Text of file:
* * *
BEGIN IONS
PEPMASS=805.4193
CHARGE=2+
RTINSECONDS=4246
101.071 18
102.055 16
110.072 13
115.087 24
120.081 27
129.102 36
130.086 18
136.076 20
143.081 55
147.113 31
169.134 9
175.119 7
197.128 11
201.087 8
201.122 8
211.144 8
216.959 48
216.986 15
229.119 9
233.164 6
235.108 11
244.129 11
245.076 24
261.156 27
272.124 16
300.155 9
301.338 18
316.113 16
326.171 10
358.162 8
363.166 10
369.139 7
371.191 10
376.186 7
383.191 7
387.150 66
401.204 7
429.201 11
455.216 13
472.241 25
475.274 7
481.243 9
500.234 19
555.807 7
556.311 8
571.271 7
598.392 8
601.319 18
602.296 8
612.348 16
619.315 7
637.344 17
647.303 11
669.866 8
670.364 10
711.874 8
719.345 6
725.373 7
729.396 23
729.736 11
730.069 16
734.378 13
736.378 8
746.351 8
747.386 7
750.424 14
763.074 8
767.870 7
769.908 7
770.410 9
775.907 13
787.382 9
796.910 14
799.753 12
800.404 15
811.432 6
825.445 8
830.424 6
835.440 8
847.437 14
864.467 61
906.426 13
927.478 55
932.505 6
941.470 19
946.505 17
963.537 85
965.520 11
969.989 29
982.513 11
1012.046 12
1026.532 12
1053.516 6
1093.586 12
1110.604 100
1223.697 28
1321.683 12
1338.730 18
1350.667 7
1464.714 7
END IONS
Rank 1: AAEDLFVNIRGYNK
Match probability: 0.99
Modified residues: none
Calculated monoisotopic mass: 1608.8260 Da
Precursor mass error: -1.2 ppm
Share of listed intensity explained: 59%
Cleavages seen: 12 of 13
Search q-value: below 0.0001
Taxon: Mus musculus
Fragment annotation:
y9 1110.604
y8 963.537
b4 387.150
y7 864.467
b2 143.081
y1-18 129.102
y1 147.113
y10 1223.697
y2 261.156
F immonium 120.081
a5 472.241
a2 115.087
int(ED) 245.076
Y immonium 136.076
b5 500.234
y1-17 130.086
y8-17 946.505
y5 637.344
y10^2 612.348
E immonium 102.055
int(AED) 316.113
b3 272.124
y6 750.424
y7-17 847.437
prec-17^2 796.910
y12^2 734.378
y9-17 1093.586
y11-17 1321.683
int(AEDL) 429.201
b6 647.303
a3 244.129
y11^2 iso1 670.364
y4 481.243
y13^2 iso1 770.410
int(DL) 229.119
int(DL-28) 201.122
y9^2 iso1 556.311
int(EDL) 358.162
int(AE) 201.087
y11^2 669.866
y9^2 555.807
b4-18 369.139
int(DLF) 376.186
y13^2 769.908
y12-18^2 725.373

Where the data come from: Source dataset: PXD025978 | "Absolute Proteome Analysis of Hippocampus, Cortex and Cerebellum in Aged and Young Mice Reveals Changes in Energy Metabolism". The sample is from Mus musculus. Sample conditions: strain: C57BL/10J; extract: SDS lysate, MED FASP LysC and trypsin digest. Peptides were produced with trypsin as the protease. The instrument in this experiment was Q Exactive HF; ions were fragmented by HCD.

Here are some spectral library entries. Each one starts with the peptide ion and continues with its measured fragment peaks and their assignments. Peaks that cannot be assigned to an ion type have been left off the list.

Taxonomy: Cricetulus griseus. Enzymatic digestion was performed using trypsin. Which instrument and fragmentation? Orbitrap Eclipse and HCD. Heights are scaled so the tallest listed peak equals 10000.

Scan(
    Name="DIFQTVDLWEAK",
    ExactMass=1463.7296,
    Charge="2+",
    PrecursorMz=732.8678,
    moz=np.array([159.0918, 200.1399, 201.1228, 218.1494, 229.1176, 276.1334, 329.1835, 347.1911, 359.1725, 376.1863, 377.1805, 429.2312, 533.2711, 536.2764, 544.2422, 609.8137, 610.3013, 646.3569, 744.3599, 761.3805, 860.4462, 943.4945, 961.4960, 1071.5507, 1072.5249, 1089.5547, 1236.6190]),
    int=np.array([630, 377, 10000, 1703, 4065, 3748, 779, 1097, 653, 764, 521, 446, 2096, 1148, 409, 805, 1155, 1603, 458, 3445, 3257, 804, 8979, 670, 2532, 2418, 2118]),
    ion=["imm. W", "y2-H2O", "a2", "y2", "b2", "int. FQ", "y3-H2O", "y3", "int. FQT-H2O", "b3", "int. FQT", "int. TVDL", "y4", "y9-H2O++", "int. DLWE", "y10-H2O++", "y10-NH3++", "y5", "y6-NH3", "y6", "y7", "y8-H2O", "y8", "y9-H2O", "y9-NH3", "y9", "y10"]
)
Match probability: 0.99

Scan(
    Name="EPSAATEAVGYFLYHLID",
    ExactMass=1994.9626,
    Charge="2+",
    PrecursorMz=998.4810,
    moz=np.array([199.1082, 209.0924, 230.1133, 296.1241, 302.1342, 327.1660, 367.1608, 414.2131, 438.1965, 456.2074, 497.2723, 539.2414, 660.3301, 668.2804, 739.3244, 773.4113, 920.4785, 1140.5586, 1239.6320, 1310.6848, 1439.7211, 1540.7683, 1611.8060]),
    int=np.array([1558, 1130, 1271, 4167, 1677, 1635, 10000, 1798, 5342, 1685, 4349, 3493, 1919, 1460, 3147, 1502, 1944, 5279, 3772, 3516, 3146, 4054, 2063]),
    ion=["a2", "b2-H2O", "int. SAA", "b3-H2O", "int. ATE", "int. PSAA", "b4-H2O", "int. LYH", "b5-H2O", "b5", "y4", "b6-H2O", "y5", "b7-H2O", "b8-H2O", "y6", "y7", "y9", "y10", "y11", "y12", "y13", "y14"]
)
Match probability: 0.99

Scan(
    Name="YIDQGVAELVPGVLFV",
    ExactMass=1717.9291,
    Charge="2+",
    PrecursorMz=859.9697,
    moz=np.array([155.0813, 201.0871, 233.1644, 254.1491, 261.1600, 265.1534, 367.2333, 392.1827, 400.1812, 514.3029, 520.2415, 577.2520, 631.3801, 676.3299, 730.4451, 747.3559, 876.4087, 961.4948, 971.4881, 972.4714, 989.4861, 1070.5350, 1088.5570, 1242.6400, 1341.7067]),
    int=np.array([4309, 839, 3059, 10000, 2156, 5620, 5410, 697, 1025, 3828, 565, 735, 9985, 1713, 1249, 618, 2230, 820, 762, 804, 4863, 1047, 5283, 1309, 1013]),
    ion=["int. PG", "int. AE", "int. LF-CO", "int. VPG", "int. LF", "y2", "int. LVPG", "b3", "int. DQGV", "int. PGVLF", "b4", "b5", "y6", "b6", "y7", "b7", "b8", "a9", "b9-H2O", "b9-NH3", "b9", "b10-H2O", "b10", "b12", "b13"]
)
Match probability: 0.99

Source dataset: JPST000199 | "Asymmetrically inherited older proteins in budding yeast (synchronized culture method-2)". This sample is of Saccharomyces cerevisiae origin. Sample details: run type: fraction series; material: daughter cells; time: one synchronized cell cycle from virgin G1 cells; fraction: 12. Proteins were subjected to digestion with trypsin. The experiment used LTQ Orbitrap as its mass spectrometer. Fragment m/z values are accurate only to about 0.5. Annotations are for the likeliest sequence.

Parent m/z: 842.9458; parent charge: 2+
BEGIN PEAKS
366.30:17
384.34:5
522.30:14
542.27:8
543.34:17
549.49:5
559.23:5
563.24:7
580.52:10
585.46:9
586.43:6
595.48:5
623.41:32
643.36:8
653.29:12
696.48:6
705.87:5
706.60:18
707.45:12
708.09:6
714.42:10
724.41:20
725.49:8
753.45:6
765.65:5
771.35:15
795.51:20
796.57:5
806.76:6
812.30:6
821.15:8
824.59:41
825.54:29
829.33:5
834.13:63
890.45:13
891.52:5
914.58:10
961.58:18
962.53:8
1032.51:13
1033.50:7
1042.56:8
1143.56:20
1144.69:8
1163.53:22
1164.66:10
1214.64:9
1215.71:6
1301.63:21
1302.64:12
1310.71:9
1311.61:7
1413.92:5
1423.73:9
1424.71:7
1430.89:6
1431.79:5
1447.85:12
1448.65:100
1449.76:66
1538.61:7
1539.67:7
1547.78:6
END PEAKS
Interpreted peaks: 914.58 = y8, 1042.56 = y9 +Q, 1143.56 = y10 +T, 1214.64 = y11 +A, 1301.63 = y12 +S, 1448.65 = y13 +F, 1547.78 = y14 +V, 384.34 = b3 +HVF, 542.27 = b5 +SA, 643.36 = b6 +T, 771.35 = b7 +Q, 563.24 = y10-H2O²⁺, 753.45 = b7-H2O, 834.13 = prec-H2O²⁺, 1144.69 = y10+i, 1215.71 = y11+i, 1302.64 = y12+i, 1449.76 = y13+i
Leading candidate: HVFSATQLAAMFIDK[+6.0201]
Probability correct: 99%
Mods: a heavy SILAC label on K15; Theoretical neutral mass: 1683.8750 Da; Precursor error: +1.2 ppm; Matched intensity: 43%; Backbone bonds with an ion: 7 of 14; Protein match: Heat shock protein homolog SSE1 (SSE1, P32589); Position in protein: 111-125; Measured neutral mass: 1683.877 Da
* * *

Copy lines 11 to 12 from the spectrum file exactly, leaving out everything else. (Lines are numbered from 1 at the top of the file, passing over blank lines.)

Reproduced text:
130.086 18
136.076 20